In the past few days everyone’s attention has focused on the G8 Summit which was held in L’Aquila, a city harshly tried by the earthquake. Some of the items on the agenda were dramatically urgent. There are inequalities in the world that can no longer be tolerated which demand a coordinated strategy, in addition to necessary immediate interventions, in the search for lasting global solutions. During the Summit the Heads of State and Government of the G8 reaffirmed the need to reach common agreements in order to secure a better future for humanity. The Church has no technical solutions to propose but, as an expert in humanity, offers to all the teaching of Sacred Scripture on the truth about mankind, and proclaims the Gospel of Love and justice. Last Wednesday, commenting at the General Audience on the Encyclical Caritatis in Veritate, published precisely on the eve of the G8, I said: “What is needed, then, is new financial planning in order to redesign development globally, based on the ethical foundation of responsibility before God and to the human being as God’s creature”. This is because, as I wrote in the Encyclical, “In an increasingly globalized society, the common good and the effort to obtain it cannot fail to assume the dimensions of the whole human family” (no. 7).

In his Encyclical Populorum Progressio, the great Pontiff Paul VI had already recognized and drawn attention to the global dimension of the social problem. Following his lead, I also felt the need to dedicate Caritas in Veritate to this question that in our day has become “a radically anthropological question”, in the sense that it concerns the actual way in which the human being is conceived as bio-technology places it increasingly under man’s control (see no. 75). The solutions to the problems of humanity today cannot only be technical, but must take into account all the requirements of the person, who is endowed with a body and a soul, and thus must take into account the Creator, God. “The supremacy of technology”, which culminates in certain practices contrary to life, could in fact produce bleak scenarios for the future of humanity. Acts that do not respect the true dignity of the person, even when they seem to be motivated by a “design of love”, are in fact the result of a “materialistic and mechanistic understanding of human life” that reduces love without truth to “an empty shell, to be filled in an arbitrary way” (see no. 3) and can thus entail negative effects for integral human development.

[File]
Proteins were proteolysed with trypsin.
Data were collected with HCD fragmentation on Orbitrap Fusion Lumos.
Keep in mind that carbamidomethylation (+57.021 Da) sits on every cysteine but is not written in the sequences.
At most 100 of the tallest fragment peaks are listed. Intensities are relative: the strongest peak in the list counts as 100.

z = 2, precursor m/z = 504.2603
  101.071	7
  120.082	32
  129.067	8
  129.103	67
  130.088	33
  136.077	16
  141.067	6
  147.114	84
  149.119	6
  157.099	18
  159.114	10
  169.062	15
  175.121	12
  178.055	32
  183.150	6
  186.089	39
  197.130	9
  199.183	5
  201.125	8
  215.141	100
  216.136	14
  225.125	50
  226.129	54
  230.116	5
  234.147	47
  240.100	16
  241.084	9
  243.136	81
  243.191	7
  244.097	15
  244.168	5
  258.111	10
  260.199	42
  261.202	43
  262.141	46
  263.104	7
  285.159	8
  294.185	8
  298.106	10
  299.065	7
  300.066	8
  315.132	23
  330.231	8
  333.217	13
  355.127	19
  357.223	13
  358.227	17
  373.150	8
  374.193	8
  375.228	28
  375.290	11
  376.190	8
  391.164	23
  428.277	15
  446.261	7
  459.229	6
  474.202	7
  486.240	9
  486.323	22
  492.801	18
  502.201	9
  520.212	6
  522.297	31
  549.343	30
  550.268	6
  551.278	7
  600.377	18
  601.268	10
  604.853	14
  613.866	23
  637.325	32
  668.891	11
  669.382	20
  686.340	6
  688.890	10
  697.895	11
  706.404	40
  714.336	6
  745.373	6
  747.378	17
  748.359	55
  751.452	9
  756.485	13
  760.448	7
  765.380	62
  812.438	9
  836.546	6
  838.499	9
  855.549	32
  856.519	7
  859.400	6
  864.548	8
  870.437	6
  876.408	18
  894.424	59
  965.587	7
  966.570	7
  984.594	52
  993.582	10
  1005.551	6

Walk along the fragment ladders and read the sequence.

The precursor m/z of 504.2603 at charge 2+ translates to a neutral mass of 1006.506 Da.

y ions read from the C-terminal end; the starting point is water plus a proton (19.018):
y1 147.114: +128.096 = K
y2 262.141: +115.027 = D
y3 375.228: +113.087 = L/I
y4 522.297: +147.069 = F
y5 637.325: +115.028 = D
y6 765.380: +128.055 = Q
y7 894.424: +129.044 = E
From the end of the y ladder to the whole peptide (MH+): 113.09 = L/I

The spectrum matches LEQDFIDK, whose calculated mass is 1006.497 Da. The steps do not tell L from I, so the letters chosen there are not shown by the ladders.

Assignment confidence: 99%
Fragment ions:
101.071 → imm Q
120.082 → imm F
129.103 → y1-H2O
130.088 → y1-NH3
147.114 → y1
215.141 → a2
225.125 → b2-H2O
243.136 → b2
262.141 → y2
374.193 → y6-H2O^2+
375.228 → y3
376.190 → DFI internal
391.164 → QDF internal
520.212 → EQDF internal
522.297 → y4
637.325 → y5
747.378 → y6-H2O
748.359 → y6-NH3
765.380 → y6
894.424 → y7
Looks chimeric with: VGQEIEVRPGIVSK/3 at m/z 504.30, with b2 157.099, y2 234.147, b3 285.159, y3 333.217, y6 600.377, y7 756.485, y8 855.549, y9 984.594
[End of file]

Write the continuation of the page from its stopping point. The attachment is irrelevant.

However complex the current situation of the world is, the Church looks to the future with hope and reminds Christians that the proclamation of Christ is “the first and principal factor of development”. On this very day, in the Opening Prayer of Mass, the Liturgy invites us to pray: Grant us, O Father, that we may hold nothing dearer than your Son, who reveals to the world the mystery of your love and the true dignity of man. May the Virgin Mary obtain for us that we walk on the path of development with all our hearts and our intelligence, “that is to say with the ardour of charity and the wisdom of truth” (see no. 8).



Courtyard of the Papal Residence, Castel Gandolfo, Sunday, 11 July 2010

Dear Brothers and Sisters,